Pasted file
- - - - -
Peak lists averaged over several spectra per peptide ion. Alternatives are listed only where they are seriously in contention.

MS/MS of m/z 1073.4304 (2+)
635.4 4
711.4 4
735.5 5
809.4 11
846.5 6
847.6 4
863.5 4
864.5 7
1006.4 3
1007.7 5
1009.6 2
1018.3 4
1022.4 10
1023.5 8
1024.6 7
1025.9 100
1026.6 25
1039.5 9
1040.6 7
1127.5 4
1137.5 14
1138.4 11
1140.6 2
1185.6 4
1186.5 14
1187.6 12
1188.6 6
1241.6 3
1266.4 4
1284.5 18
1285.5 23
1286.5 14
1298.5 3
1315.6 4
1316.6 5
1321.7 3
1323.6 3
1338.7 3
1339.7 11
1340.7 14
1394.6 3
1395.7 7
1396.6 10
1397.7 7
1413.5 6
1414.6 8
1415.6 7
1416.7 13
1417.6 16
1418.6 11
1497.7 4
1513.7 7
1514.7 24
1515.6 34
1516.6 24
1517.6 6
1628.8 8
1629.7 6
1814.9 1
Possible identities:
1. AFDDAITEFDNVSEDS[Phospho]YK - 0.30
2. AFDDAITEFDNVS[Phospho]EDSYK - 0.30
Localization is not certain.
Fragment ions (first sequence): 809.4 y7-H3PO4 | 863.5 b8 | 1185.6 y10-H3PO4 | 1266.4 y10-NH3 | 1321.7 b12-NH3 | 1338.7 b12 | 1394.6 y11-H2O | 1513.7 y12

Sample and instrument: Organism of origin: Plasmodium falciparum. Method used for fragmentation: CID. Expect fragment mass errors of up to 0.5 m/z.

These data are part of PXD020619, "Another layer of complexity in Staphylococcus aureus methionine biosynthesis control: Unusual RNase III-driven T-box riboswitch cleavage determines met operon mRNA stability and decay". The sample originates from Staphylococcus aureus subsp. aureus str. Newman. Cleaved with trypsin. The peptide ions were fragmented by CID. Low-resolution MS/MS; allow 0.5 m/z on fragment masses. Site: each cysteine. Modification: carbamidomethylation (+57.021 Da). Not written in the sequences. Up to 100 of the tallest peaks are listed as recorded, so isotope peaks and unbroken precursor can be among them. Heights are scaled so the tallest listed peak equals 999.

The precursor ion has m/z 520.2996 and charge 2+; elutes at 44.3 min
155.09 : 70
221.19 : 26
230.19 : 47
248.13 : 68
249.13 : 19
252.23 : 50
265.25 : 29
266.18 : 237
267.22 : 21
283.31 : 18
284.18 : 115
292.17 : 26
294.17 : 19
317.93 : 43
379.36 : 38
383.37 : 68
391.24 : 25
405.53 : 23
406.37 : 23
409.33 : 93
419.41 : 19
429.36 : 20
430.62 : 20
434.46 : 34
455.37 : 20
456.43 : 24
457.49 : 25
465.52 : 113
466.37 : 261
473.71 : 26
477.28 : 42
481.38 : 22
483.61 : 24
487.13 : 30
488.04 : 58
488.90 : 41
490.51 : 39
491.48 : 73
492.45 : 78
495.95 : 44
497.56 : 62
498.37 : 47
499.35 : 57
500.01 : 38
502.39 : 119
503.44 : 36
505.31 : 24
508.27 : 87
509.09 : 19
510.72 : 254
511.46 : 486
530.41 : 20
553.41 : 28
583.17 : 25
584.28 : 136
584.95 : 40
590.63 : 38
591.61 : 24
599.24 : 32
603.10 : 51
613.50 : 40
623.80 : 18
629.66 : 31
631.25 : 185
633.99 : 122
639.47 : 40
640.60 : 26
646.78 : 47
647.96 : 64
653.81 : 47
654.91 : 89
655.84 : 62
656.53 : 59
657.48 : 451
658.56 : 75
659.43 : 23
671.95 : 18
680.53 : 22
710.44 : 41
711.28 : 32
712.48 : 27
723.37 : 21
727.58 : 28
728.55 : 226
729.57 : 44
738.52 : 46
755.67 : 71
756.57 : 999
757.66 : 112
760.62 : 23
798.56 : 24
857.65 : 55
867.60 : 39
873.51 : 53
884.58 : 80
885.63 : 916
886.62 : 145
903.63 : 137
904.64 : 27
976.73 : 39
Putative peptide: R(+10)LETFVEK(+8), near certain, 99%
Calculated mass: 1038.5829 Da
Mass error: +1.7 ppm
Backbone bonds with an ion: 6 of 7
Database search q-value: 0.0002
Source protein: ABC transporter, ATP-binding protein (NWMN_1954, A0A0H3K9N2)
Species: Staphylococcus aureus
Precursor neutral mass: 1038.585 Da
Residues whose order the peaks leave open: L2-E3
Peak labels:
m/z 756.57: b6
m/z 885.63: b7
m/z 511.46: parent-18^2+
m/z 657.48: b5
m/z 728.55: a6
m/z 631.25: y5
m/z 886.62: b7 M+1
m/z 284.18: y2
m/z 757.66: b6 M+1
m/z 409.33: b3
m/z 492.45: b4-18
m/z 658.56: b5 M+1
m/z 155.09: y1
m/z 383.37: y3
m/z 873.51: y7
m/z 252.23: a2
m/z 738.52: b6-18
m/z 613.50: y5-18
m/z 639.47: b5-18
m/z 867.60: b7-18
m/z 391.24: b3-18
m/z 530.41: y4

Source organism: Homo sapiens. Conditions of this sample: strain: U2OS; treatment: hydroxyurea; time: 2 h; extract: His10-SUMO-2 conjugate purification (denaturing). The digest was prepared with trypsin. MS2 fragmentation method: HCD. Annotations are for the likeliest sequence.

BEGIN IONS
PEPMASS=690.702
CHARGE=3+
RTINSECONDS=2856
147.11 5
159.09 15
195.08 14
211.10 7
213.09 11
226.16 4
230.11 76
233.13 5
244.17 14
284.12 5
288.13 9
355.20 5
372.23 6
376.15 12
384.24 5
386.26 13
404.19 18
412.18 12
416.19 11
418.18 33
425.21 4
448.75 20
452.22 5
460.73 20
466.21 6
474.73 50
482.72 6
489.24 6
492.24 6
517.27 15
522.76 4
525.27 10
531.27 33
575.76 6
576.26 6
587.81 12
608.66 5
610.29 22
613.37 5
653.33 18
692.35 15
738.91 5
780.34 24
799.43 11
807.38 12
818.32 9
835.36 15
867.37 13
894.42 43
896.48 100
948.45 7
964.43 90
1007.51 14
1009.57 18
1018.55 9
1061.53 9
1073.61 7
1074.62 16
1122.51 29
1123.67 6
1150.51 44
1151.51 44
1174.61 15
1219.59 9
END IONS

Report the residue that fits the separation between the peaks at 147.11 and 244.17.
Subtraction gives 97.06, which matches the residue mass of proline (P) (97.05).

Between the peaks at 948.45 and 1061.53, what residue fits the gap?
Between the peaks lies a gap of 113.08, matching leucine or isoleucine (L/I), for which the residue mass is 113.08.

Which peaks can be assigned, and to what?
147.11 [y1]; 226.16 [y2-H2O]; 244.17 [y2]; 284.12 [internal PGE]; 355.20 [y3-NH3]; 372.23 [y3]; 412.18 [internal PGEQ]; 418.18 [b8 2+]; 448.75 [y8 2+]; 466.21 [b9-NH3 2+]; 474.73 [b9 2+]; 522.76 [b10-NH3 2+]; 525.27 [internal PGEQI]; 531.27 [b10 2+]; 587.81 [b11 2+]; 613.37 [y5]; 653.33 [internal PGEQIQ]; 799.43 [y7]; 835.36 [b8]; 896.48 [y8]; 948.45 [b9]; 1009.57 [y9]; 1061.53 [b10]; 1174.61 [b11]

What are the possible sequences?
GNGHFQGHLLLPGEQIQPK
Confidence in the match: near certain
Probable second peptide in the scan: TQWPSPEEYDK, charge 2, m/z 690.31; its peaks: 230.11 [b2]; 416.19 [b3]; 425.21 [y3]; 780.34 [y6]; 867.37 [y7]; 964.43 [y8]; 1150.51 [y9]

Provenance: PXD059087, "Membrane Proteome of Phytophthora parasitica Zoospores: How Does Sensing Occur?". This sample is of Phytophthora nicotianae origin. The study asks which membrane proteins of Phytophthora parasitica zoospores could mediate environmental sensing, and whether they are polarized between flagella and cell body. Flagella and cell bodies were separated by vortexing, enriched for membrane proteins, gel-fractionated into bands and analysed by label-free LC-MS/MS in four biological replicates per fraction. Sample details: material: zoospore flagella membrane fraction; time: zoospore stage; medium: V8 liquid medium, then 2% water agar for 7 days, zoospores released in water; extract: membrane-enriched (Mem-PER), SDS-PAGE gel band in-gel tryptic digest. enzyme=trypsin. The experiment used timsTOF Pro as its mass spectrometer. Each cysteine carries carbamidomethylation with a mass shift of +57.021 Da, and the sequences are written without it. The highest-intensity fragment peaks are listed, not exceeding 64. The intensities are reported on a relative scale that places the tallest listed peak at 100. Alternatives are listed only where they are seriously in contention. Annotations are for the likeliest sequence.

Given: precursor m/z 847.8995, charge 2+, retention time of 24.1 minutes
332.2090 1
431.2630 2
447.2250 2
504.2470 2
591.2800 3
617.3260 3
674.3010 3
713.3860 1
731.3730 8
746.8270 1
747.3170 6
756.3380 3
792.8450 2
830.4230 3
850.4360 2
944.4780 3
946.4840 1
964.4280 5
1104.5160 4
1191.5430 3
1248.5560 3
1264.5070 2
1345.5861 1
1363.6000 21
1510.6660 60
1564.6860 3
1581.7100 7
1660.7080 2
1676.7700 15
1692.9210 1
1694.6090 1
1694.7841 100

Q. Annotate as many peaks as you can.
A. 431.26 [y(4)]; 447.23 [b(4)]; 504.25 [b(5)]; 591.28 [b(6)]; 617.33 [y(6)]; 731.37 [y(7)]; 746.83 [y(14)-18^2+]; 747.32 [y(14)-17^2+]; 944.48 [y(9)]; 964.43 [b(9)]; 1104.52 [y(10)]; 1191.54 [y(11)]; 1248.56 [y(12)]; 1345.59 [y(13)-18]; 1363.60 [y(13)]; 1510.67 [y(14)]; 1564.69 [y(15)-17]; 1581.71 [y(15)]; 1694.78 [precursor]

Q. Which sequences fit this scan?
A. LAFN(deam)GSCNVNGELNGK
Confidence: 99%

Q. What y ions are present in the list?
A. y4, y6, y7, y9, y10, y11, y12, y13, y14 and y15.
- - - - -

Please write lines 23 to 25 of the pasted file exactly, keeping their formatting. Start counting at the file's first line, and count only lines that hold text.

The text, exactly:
1137.5 14
1138.4 11
1140.6 2